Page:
By The Conversation, The Canadian Press This article was originally published on The Conversation, an independent and nonprofit source of news, analysis and commentary from academic experts. Disclosure information is available on the original site — it has been condensed to meet word parameters. Authors: Dana Lepofsky, Professor in Archaeology, Simon Fraser University; Alvaro Fernandez-Llamazares,
By The Conversation, The Canadian Press
This article was originally published on The Conversation, an independent and nonprofit source of news, analysis and commentary from academic experts. Disclosure information is available on the original site — it has been condensed to meet word parameters.
Authors: Dana Lepofsky, Professor in Archaeology, Simon Fraser University; Alvaro Fernandez-Llamazares, Researcher in Ethnecology, Helsinki Institute of Sustainability Science (HELSUS), University of Helsinki, and Oqwilowgwa Kim Recalma-Clutesi, Contributor to the special issue on Ethnobiology Through Song/CEO Ninogaad Knowledge Keepers Foundation/BOD APTN
Academics are just beginning to see the deep significance of traditional songs and the knowledge they carry and some are working with Indigenous collaborators to unlock their teachings.
A recent special issue of the Journal of Ethnobiology celebrates the power of traditional songs as storehouses of traditional ecological knowledge.
Nine articles are rich accounts of Indigenous Peoples’ time-honoured music-making traditions.
The lyrics in traditional songs are themselves imbued with meaning and history.
For instance, among the Temiar singers of the Malaysian rainforest — who often receive their songs in dreams from deceased people and who believe all living beings are capable of having “personhood” — dream-songs help mediate peoples’ relationships with these other beings.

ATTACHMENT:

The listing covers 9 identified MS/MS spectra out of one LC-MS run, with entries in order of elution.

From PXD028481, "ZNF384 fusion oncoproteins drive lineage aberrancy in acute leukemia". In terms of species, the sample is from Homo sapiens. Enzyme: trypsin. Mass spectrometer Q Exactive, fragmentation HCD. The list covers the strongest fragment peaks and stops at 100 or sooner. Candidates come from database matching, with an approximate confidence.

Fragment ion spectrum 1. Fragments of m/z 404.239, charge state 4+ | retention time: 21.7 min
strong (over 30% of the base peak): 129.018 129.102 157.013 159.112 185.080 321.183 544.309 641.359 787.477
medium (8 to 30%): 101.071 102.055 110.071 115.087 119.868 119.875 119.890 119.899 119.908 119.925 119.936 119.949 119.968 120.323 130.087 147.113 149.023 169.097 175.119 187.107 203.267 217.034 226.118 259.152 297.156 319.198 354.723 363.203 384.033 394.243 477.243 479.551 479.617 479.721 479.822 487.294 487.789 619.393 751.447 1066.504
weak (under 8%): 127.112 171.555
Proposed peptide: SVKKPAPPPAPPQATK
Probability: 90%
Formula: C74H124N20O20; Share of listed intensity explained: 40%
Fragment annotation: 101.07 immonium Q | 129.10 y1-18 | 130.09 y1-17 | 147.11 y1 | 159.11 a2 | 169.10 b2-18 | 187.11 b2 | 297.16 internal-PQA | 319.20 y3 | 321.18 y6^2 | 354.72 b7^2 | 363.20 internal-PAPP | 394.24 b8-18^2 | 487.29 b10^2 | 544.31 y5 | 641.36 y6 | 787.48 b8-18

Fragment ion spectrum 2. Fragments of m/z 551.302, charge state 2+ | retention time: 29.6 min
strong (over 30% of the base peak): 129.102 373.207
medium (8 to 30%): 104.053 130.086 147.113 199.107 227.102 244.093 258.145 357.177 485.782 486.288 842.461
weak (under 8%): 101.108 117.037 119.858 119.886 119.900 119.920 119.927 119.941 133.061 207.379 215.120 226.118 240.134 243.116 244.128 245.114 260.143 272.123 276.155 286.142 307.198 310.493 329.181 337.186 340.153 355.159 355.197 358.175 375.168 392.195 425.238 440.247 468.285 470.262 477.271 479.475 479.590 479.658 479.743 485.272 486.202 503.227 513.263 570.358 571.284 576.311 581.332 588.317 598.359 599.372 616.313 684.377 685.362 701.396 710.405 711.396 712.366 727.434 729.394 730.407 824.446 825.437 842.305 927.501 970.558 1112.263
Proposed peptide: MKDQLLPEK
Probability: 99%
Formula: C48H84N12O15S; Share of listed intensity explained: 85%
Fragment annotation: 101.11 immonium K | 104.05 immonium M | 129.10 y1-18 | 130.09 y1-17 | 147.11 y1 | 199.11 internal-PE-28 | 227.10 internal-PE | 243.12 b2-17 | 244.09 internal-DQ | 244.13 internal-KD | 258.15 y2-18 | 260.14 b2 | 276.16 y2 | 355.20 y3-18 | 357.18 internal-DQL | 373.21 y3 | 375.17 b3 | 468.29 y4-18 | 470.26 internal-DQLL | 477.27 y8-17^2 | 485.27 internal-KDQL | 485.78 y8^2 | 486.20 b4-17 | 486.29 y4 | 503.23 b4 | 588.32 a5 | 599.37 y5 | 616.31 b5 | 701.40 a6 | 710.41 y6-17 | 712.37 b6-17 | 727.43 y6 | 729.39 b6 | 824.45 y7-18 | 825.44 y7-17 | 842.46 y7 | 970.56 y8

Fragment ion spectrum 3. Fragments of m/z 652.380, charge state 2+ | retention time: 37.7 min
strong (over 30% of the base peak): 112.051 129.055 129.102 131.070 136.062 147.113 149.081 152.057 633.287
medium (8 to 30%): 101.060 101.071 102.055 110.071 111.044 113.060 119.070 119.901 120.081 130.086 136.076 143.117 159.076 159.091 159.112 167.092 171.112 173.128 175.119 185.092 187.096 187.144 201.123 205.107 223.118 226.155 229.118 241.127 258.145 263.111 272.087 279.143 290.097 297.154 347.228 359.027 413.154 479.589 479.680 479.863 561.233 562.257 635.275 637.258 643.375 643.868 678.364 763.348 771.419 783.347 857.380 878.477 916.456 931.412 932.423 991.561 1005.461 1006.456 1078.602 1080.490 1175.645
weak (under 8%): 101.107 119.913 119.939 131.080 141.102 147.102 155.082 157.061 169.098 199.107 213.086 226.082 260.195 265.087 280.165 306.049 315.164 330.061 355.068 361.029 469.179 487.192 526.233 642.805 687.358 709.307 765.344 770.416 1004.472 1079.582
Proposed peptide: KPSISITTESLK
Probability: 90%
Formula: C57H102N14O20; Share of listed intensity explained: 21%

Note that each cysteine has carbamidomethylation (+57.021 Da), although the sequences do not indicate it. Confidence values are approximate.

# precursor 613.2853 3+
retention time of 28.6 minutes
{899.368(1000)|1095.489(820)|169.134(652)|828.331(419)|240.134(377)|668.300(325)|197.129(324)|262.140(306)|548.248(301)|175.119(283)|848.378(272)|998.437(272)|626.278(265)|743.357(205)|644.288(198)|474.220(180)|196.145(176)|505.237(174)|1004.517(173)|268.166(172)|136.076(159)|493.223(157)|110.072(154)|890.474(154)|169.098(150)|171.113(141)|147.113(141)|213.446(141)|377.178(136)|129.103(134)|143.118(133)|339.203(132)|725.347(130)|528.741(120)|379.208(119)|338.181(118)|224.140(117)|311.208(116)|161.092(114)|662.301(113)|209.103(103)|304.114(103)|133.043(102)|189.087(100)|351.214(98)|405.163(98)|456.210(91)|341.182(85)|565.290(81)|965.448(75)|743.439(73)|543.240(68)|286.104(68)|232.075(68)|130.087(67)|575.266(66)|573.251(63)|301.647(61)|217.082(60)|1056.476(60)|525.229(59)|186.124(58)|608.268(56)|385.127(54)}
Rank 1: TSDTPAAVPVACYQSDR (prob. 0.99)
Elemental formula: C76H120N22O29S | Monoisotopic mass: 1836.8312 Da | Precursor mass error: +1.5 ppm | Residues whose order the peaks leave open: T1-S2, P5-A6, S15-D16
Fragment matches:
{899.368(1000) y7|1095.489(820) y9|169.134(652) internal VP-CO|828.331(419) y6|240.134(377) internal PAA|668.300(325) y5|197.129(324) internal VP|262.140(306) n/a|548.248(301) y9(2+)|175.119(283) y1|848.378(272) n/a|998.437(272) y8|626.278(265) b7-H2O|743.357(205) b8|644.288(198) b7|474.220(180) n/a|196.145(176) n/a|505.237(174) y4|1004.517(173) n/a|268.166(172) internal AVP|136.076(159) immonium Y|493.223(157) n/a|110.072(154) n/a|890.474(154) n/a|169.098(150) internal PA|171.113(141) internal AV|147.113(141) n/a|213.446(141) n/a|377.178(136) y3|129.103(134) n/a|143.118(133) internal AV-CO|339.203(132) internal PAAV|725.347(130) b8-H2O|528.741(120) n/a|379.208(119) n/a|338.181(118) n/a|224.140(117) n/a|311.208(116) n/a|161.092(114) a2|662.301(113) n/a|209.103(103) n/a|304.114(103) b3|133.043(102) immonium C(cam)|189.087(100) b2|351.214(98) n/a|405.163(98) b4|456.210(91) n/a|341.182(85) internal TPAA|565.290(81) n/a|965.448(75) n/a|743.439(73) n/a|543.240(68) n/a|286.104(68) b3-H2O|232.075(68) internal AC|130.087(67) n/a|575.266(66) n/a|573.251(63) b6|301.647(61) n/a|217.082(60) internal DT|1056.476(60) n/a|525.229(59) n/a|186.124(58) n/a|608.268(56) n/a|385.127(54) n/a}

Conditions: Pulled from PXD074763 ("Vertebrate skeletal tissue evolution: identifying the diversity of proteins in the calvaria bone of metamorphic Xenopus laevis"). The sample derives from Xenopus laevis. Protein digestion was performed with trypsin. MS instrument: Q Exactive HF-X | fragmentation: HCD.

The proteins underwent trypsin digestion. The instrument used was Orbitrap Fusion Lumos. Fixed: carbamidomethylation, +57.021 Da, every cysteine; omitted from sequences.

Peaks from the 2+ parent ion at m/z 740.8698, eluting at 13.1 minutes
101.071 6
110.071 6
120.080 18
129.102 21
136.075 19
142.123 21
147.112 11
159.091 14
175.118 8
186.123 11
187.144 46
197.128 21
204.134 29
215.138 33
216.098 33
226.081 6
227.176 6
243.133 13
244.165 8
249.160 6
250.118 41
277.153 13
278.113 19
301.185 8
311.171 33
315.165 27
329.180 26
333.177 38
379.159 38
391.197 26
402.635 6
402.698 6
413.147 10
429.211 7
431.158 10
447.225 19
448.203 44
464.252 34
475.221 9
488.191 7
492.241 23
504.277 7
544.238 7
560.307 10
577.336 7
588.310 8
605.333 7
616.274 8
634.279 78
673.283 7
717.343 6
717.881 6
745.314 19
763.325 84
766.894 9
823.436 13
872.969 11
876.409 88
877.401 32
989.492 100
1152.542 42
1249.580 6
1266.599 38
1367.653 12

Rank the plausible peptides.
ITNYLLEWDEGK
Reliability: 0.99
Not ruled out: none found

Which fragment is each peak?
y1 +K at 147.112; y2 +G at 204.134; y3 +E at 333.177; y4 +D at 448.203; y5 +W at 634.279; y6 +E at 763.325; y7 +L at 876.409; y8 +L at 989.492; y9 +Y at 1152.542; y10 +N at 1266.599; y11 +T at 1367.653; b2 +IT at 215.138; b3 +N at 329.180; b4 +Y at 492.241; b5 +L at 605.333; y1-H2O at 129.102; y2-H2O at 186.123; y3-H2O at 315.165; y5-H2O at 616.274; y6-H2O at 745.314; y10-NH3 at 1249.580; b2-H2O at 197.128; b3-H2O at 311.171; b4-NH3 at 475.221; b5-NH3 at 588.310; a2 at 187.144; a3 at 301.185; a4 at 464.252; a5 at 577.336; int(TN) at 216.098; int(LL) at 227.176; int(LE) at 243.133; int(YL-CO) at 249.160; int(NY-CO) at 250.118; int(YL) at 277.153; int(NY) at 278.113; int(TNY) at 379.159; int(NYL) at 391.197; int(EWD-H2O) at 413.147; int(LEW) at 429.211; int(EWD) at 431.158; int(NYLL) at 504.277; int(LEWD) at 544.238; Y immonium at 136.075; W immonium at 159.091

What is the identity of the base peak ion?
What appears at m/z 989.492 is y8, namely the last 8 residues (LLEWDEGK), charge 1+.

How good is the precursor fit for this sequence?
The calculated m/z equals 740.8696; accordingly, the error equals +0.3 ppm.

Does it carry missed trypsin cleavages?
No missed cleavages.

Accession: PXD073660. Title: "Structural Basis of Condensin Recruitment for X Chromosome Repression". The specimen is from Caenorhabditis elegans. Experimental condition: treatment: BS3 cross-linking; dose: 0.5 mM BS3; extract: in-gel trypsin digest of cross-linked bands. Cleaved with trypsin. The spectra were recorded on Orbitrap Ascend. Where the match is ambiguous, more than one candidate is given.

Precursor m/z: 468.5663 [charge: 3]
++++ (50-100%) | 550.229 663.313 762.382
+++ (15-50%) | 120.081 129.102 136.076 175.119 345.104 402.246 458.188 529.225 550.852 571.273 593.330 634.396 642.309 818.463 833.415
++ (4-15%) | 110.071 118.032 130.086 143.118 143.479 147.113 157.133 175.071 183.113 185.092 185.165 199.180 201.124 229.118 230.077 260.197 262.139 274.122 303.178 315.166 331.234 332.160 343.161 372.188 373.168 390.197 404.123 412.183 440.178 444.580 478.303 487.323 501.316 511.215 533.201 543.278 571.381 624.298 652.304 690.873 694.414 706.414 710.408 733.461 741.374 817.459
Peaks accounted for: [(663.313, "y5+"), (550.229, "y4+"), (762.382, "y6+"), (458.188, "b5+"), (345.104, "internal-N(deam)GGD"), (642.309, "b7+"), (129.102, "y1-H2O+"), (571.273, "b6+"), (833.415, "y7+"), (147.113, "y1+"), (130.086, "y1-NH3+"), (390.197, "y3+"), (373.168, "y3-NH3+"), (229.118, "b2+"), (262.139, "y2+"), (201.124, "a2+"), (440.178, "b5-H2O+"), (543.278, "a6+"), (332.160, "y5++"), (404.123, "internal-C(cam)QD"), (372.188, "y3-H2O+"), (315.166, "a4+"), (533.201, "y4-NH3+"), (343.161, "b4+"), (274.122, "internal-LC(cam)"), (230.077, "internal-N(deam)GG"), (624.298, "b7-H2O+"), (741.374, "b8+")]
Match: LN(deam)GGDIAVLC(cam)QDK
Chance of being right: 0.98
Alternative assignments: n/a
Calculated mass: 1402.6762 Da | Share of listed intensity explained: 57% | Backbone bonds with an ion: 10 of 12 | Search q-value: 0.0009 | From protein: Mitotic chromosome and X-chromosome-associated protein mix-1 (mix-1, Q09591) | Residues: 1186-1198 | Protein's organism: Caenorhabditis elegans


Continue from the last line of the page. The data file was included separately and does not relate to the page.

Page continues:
In many Indigenous cultures, songs recount detailed biocultural knowledge and documents responsibilities.
Kwaxsistalla Wathl’thla was a trained Clan Chief, held four pa’sa chieftain seats, and among many other roles, was the keeper of hundreds of songs about the Kwakwaka’wakw people and more.
Potlatching was banned until 1951 and as a result, singing potlatch songs was a source of punishment and fear for many generations.
As one born to nobility and chosen since birth to be a conduit of key cultural knowledge, Kwaxsistalla Wathl’thla let us hear the words of his ancestors through the many songs he remembered.
For instance, in 2002, he revealed an ancient ya’a (Dog Children song) that unlocked the mystery of lokiwey (clam gardens) on the Pacific Northwest Coast. Cultivating clams in clam gardens — rock walled terraces in the lower intertidal — is a widespread practice among Coastal First Nations. We now know this practice is at least 3,500 years old.
Kwaxsistalla Wathl’thla’s sharing of this clam garden song unleashed a wave of research on traditional management practices and helped not only awaken people’s understanding of indigenous knowledge, but also the foundation for research on how to improve clam management.
Kwaxsistalla Wathl’thla went on to mentor as the primary source on traditional ecological knowledge for over a dozen graduate students in ethnobiology and linguistics until his passing.
Despite the immense global value of traditional songs as libraries of ecological and other cultural knowledge, researchers and the general public have been slow to recognize their social and cultural importance.
For instance, the findings of Canada’s Truth and Reconciliation Commission (TRC), highlight the importance of protecting and honouring Indigenous languages, but songs are not explicitly mentioned.
In many Indigenous cultures certain dialects, words and expressions are found only in certain songs, not in spoken conversations. Thus, protecting traditional songs is a critical aspect of protecting Indigenous languages.
The cultural importance of song was not missed by the Government of Canada and the churches who administered residential schools for more than a century. They saw all Indigenous language, spoken or sung, as counter to the colonial government’s mission to remove the “savage” from “the Indian children.’’
The great uncle of Oqwilowgwa, one of this story’s authors, died from a beating at the residential school in Port Alberni for singing a child’s play song in his language. All music except hymns were strictly banned in residential schools until the 1960s.1 comment